serves in some part as the mode by which conservativism is achieved seems to me a bit of an over-simplification, if you ask me. In that light, we may well look at Einstein's Nobel Prize winning paper on "Physics and Reality" as a form of conservativism. After all, Einstein sought to deal with thoroughly modern problems of physics by returning ad fontes
, to the basis of physical inquiry. No one returns ad fontes
without first rejecting the ediface of what has been built in the meantime, and Einstein's return to the wellspring involved rejecting much of physics as conceived by Newton and company. We find this revision of representation occuring throughout the history of science, and it is a key element of progress once the preceding program of scientific inquiry has reached its limits. But Armstrong makes little mention of this process in science, one that seems to me analogous to that which takes place in religion. Religious forms are grown, and the form a branch takes during its early growth will determine the forms available to it late in life. Religious returns to the wellspring make possible the same thing an ad fontes return makes possible in science, namely a more applicable second growth. So while "returning to fundamentals" may seem superficially like an entirely conservative aim, it is often employed in the service of new growth, of the march towards modernity. We would, I think, be wise to examine some of Armstrong's examples of conservativism in religion in order to assess whether or not they might have been, rather, attempts to move beyond the limitations of contemporary modes of thought.Getting back to the question of historical method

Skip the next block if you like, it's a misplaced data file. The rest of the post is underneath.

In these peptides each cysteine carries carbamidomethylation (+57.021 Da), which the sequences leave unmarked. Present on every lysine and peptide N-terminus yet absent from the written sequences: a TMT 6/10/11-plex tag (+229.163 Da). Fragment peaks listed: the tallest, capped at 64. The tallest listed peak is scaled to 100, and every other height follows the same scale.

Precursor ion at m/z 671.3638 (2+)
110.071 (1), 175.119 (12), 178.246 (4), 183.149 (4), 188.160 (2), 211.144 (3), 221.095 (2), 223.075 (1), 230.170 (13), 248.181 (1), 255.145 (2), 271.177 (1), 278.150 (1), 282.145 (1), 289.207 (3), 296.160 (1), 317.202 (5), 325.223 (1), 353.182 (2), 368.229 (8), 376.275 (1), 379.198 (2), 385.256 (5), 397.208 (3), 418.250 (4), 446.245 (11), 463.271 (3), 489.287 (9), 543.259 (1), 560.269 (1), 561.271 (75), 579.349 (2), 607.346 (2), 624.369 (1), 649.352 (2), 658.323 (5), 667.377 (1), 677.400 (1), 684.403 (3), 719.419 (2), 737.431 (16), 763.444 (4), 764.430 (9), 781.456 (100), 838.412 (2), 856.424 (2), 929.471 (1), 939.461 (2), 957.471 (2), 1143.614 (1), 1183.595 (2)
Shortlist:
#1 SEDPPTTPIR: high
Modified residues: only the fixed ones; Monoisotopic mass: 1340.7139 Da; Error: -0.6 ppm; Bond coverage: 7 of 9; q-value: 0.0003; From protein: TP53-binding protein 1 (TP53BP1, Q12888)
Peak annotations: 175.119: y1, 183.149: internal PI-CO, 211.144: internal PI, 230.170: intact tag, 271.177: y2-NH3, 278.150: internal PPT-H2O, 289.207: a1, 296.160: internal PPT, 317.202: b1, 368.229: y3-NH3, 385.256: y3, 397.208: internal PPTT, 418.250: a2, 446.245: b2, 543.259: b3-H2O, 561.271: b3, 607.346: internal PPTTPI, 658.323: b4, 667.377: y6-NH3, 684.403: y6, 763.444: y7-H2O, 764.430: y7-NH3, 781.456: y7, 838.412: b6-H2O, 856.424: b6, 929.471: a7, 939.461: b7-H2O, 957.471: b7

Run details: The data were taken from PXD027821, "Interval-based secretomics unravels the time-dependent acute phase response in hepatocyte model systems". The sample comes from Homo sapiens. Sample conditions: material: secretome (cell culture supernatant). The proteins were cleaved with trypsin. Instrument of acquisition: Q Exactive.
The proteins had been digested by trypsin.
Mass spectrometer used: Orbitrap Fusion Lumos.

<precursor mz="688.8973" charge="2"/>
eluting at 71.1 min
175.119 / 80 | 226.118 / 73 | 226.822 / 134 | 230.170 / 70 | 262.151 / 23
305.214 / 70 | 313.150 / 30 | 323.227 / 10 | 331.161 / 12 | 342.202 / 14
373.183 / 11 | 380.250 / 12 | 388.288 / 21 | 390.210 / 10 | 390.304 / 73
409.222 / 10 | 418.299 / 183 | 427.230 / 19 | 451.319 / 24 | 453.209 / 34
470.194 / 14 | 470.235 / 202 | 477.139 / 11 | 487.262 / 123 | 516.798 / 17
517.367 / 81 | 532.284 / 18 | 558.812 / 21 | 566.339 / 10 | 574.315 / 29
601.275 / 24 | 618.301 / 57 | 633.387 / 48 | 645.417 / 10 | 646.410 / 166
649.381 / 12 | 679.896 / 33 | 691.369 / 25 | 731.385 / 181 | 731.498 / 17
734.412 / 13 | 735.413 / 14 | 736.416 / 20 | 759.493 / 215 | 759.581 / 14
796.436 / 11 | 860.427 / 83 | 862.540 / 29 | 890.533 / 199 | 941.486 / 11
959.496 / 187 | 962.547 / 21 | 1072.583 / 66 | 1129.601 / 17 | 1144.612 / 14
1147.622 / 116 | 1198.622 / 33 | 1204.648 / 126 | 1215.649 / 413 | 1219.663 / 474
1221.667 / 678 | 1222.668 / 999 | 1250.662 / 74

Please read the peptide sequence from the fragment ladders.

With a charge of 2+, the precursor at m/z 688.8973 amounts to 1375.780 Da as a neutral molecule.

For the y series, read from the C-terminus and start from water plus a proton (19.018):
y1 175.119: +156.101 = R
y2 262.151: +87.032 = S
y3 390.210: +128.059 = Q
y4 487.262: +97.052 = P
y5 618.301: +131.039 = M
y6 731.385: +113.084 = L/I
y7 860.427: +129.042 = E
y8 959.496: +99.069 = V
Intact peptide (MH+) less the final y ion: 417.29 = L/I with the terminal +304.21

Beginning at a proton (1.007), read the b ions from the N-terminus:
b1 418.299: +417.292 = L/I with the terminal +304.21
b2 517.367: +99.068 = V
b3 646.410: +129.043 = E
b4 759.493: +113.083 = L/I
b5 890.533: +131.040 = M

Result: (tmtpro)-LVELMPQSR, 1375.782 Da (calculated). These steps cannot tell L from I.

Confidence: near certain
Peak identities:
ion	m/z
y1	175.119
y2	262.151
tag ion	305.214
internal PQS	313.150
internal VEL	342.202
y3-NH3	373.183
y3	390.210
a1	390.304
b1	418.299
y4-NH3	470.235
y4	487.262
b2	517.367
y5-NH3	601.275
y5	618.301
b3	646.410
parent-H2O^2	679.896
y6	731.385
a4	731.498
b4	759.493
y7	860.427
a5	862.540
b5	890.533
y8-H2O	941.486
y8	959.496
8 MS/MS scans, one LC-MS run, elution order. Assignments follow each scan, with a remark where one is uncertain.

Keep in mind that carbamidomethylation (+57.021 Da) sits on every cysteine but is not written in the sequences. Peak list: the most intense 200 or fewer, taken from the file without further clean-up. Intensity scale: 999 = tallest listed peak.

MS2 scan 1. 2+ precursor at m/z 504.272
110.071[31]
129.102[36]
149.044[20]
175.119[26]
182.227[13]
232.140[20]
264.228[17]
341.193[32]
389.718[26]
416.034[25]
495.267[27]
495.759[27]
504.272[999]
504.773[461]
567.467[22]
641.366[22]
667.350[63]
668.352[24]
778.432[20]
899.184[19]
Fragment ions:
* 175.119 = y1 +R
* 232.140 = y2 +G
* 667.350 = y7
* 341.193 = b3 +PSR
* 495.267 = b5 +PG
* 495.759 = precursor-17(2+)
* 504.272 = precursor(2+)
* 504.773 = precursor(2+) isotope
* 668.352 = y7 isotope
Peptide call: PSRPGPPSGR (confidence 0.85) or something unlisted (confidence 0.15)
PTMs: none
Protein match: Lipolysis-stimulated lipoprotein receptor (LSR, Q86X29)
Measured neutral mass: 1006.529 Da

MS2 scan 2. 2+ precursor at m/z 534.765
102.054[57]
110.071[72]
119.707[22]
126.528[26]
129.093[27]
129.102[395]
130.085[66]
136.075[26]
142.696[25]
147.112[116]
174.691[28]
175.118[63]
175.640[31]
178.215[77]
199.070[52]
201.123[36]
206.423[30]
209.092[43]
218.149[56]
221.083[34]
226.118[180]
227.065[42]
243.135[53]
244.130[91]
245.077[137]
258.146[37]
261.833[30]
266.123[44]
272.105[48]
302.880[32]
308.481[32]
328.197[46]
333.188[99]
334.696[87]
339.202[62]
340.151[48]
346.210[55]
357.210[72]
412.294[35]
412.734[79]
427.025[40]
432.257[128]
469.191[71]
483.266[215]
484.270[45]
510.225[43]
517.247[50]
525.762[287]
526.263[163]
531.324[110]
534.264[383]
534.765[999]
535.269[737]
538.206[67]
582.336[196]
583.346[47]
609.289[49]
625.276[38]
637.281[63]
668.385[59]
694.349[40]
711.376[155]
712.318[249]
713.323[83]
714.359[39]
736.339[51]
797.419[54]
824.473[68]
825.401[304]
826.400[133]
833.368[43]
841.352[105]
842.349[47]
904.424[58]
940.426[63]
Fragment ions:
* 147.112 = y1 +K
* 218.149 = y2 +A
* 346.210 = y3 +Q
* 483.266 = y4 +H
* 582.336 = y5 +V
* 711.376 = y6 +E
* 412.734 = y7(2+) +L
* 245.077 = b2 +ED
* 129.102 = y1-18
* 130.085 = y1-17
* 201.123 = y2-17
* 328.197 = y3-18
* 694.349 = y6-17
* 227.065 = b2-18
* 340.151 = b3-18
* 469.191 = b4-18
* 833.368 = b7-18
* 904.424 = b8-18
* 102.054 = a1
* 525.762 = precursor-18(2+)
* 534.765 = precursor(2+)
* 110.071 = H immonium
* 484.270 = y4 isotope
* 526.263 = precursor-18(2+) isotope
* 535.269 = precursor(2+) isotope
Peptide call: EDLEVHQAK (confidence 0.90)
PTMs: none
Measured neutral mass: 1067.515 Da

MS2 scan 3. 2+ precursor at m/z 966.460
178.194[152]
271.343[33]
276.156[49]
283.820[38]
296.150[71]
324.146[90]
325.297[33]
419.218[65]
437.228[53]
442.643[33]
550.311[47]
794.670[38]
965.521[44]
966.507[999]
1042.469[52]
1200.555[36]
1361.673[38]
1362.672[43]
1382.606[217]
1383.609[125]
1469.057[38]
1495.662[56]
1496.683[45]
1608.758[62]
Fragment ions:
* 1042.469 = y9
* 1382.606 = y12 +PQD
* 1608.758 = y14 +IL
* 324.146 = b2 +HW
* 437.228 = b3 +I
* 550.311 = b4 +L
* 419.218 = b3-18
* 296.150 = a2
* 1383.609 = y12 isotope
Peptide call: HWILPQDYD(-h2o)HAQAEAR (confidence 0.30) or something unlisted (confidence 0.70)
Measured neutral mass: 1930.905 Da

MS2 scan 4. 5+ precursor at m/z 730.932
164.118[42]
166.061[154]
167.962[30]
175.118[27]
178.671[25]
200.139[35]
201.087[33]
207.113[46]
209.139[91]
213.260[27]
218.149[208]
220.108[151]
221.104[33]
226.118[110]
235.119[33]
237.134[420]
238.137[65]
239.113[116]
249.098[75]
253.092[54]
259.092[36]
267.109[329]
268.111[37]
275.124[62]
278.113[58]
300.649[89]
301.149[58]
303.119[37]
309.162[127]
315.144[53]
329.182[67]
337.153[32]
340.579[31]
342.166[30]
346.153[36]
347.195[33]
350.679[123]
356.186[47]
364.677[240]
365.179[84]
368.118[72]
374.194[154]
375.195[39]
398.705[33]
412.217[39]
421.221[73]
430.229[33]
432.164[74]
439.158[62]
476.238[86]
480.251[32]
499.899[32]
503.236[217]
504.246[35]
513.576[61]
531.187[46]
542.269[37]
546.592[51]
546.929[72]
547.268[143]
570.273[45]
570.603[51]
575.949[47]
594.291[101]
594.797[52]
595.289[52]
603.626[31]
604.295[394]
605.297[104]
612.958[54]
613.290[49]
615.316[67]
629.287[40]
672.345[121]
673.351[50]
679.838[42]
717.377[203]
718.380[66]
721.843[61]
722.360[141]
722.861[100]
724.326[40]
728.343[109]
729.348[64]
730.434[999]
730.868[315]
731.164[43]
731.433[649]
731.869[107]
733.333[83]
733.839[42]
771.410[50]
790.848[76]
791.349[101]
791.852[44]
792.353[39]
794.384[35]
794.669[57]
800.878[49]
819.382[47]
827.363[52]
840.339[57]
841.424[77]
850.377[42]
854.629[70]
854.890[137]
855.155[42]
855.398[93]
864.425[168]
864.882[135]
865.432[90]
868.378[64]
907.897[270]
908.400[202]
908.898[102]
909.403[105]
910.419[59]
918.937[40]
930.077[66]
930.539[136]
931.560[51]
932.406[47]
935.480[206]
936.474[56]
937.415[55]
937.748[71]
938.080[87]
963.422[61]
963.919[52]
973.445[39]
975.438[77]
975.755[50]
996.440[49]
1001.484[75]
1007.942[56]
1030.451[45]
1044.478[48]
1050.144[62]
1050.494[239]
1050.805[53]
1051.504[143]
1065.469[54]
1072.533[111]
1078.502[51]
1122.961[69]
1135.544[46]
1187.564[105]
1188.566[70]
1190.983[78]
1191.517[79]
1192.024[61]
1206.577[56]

for a moment, I'd like to draw your attention to pages 46-52. These four pages are interesting in their own right, I suppose, but they're also interesting because they present a narrative of events that occur between 632 and 1492, which means that they fall outside the range of dates the chapter claims to cover. I point this out not as a general objection, but rather to point to it as evidence of Armstrong's agenda. If the history of the Imamate is so essential to our understanding of the history of fundamentalism, why treat it as a tangent? Why the insistence on beginning the story with the 1492 expulsion of the Muslims from Spain, when it is clear from this extended passage that it begins at least 800 years earlier?
A few historical points of interest:Armstrong's assertion concerning Safavid authority